Durzy said its top seller team has been talking to sellers. Bids per active listing in some cases were up, in some cases were down, and Durzy said metrics are also affected by seasonality (this time of year is traditionally the start of a summer slowdown compared to other times of year) and by what sellers are listing.
"It's important for us to drive valuable traffic, bids and sell through. The goal (of the test) was to see how to make the marketing spend more efficient." Durzy said eBay's goal is to maintain the marketing spend and get more traffic. He said that while eBay will not spend as much on AdWords as it did prior to the test, eBay is reallocating that portion of the budget against other multiple efforts that in combination drive more valuable traffic.
Durzy said that traffic is up according to third-party measurements. "Some sellers reported having fantastic weeks, others reported the opposite." He said some people were under the impression that eBay took the money that would have gone into the Google AdWords program and put the money in its pocket. "We took everything and put it in other channels and other paid-search providers."
As for eBay's ban of Google Checkout, Durzy said eBay's concerns about Google Checkout and its historical track record are still legitimate. And, he said, there is another issue why eBay does not allow Google Checkout on the site, that of "serious concerns about privacy issues raised by other parties." Durzy said Privacy International recently released a report and has commented on how Google handle customer data.
"If there are significant concerns about how a vendor is going to handle consumer data, we'll be reticent to allow people to market that service on our site."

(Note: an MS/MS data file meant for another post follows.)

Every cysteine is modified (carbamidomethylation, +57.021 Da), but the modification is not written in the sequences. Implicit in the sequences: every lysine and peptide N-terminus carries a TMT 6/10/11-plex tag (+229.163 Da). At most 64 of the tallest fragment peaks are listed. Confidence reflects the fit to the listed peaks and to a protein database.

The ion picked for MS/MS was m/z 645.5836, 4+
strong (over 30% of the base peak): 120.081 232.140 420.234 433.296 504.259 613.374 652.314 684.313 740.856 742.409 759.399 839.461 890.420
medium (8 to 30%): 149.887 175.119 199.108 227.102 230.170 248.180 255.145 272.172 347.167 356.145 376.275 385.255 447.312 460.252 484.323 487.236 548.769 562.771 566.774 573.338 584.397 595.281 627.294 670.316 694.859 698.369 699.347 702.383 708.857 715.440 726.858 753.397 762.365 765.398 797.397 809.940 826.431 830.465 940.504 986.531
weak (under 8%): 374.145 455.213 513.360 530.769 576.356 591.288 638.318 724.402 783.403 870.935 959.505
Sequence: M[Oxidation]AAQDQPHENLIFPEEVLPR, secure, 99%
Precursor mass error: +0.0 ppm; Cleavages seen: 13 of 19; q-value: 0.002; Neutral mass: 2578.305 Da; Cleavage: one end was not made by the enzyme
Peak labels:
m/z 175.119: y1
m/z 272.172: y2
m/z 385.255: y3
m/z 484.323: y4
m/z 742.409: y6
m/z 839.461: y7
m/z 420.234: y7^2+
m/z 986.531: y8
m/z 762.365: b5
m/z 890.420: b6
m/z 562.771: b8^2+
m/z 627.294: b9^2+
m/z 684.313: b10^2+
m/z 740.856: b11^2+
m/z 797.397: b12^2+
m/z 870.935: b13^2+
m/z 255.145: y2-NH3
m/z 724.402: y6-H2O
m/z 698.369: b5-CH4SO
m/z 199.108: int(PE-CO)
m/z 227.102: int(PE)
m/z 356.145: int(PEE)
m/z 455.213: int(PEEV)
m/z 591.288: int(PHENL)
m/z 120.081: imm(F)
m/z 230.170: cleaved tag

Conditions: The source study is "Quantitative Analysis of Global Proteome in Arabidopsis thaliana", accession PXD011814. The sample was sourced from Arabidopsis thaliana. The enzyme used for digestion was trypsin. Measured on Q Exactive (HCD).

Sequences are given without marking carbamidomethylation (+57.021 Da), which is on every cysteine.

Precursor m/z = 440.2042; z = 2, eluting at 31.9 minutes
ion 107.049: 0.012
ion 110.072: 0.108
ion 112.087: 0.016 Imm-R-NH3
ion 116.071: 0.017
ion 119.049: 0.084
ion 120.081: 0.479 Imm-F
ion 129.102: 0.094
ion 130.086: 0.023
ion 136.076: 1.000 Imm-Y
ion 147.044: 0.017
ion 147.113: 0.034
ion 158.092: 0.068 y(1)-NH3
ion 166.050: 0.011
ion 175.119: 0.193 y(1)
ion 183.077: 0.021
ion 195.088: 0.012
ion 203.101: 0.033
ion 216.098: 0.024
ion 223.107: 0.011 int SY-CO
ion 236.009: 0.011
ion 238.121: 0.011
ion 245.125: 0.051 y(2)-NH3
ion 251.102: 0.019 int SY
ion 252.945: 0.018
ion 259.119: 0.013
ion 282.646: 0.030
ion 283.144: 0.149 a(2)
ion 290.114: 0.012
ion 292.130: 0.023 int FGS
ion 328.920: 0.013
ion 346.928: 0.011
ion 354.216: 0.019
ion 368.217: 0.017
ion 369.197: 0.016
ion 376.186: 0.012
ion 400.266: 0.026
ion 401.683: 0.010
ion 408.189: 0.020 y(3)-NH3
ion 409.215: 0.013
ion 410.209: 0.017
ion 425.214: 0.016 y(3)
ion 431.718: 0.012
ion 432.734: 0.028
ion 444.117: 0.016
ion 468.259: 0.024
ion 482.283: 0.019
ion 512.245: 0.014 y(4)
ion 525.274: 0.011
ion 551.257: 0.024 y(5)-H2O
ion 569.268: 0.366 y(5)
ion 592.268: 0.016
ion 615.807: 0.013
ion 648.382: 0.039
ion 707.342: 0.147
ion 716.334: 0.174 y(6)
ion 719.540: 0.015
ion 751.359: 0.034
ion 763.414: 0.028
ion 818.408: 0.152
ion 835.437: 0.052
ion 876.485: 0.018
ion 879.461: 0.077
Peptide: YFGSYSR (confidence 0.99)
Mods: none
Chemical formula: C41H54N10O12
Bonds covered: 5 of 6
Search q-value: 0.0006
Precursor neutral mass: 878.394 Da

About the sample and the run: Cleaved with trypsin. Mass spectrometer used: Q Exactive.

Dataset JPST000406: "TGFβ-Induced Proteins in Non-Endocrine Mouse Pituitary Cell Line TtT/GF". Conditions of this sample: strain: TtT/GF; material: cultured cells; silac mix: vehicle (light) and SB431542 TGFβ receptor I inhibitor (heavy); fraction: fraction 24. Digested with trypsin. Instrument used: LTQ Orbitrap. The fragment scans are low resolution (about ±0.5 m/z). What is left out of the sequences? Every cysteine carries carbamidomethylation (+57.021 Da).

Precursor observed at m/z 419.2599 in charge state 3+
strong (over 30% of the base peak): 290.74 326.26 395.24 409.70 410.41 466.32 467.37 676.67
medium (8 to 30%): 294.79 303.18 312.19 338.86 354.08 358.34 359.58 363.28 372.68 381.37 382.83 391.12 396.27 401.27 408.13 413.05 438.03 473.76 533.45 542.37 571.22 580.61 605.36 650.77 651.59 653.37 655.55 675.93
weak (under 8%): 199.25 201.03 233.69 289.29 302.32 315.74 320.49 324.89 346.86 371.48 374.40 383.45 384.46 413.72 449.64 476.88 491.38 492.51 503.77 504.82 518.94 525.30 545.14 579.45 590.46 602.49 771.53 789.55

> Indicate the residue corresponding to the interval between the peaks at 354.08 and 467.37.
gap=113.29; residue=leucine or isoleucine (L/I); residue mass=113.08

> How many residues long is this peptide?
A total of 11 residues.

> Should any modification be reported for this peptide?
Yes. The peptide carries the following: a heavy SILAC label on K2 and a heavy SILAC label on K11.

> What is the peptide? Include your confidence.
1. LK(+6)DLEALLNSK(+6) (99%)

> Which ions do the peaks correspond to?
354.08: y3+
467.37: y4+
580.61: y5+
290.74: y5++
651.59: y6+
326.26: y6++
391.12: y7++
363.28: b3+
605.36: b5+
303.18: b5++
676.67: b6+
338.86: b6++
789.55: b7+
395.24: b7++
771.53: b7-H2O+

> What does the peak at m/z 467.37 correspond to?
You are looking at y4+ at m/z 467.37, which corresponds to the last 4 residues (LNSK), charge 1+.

A Google spokesperson responded on Friday to our inquiry about eBay's ad campaign: "We can confirm that eBay is buying keywords through AdWords. Over the last seven years, we have worked closely with eBay to drive customers to their site and build value for their business and the business of their sellers. We look forward to a continued partnership."
However, Google has not yet responded to our inquiry about the privacy issues eBay raised, and a search on Privacy International shows its report (http://tinyurl.com/2mgq6a) was controversial. Google also has said as recently as this month that Google Checkout has been adopted by over 25% of the top 500 US retailers.
Note from the editor: While many are following this developing story form various angles, we continue to focus on the impact on sellers. Let us know what you think by posting your comments here, and be sure and listen to what other sellers have said on the AuctionBytes Hotline Podcast (http://podcast.auctionbytes.com/cgi-bin/podcast/pod.pl?/pl/2007/6/1182343235.html).
About the author:
Ina Steiner is co-founder and Editor of EcommerceBytes and has been reporting on ecommerce since 1999. She's a widely cited authority on marketplace selling and is author of "Turn eBay Data Into Dollars" (McGraw-Hill 2006). Her blog was featured in the book, "Blogging Heroes" (Wiley 2008). Follow her on Twitter at @ecommercebytes and send news tips to email@example.com.